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Spatiotemporally Targeted Nanomedicine Overcomes Hypoxia-Induced Drug Resistance of Tumor Cells after Disrupting Neovasculature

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posted on 31.07.2020, 18:37 by Jinjin Chen, Zhongyu Jiang, Weiguo Xu, Tianmeng Sun, Xiuli Zhuang, Jianxun Ding, Xuesi Chen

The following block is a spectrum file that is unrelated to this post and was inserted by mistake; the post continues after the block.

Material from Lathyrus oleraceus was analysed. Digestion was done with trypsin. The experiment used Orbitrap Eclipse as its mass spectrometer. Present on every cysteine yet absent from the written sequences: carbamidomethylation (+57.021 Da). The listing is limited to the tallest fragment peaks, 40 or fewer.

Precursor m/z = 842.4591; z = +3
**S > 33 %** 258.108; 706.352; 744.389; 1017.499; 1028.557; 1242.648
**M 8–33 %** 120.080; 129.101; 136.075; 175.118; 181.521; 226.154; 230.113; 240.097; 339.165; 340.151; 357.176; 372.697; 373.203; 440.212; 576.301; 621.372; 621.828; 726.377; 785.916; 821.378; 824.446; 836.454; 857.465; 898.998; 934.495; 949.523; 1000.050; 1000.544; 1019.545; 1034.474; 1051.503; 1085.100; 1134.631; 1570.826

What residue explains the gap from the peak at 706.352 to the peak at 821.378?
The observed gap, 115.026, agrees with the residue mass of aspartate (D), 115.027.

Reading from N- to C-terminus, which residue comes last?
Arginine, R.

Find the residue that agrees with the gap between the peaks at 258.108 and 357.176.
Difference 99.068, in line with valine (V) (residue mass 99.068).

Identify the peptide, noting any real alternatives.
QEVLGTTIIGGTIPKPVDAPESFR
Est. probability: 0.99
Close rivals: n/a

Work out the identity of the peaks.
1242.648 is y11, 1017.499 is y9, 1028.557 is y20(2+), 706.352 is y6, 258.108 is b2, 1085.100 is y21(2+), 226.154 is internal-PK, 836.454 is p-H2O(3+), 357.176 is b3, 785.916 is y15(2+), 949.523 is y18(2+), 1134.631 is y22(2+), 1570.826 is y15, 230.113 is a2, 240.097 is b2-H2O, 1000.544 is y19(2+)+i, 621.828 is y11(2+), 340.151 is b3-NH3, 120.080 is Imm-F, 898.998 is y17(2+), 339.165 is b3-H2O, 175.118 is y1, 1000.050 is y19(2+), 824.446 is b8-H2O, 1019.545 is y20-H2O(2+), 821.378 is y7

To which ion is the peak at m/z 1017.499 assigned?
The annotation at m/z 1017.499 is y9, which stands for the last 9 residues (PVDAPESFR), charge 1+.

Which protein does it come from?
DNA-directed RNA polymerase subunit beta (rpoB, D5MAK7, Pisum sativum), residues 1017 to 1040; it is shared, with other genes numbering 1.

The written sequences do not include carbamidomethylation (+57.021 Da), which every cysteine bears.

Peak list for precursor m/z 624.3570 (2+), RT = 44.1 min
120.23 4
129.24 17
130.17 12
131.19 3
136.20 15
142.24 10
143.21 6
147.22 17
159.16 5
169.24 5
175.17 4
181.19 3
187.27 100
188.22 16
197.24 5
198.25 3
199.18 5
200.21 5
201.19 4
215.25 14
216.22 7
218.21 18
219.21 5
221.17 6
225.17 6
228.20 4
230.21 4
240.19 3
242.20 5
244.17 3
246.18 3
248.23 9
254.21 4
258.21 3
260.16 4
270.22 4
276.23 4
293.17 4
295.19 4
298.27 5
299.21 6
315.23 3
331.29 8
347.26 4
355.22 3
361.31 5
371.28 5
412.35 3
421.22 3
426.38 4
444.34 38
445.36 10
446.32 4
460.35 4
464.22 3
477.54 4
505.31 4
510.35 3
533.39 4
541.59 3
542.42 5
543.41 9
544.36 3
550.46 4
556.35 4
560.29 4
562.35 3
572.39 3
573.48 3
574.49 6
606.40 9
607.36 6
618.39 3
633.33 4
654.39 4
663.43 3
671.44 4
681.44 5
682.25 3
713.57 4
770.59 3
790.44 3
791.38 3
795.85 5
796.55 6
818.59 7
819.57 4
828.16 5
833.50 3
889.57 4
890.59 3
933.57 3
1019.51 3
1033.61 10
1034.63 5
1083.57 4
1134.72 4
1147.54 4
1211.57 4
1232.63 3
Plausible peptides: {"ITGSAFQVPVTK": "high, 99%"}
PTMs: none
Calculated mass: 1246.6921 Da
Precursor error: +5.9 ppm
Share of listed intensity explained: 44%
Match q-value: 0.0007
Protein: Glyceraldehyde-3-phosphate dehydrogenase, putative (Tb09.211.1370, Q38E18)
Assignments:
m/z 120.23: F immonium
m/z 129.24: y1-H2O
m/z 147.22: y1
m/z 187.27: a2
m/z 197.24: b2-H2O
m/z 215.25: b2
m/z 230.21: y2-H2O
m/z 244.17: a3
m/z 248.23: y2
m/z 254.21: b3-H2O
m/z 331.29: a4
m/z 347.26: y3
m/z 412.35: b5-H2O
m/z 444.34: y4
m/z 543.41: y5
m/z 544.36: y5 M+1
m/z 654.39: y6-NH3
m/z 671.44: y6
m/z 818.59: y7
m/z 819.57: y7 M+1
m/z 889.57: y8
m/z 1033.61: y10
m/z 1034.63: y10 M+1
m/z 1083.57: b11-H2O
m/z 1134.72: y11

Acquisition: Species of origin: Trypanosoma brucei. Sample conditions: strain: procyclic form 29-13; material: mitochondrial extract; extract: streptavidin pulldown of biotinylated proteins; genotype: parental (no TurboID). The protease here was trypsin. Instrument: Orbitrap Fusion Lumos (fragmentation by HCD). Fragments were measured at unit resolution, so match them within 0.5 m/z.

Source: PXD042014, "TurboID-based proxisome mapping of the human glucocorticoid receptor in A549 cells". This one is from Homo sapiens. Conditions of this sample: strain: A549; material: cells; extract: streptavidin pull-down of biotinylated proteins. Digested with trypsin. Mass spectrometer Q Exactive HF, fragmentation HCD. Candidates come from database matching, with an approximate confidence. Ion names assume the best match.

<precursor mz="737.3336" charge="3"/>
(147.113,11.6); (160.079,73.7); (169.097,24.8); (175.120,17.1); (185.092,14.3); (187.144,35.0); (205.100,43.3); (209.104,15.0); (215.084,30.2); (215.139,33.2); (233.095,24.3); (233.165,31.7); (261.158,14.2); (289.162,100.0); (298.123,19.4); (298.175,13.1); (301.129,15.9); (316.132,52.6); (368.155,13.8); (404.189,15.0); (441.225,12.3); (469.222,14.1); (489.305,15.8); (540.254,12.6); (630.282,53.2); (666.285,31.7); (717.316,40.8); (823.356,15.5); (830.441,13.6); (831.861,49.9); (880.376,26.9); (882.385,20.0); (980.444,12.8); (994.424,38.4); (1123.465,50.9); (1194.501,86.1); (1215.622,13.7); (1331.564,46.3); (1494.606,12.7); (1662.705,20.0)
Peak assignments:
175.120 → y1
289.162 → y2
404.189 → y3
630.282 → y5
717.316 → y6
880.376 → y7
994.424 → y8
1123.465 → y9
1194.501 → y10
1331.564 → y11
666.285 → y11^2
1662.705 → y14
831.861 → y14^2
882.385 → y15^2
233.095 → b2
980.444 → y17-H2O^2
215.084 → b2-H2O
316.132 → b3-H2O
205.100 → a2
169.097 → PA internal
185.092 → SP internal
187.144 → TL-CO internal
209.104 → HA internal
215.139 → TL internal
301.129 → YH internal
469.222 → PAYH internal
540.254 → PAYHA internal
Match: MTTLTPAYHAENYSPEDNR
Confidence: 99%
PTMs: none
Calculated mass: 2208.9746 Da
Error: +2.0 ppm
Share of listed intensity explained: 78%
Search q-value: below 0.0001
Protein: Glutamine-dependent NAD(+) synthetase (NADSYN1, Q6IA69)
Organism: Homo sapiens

Vascular disrupting agents (VDAs) are emerging anticancer agents, which show rising demand for combination with cytostatic drugs (CSDs), owing to inadequate tumor inhibition when applied singly. Nevertheless, the combination remains a challenge due to the different working sites of VDAs and CSDs and hypoxia-induced drug resistance after disrupting neovasculature by VDAs. Herein, we developed a shell-stacked nanoparticle (SNP) for coencapsulation of a VDA combretastatin A-4 phosphate (CA4P) and a proteasome inhibitor bortezomib (BTZ). The SNP could spatiotemporally deliver CA4P to tumor neovasculature and BTZ to tumor cells mediated by the site-specific stimuli-activated drug release. Moreover, the SNP also reversed the drug resistance caused by the overexpressed ABCG2 under CA4P-induced hypoxic conditions. The spatiotemporally targeted combination therapy significantly inhibited the growth of both the human A549 pulmonary adenocarcinoma xenograft model and patient-derived xenograft (PDX) model of colon cancer in mice, providing a promising strategy for treating advanced cancers.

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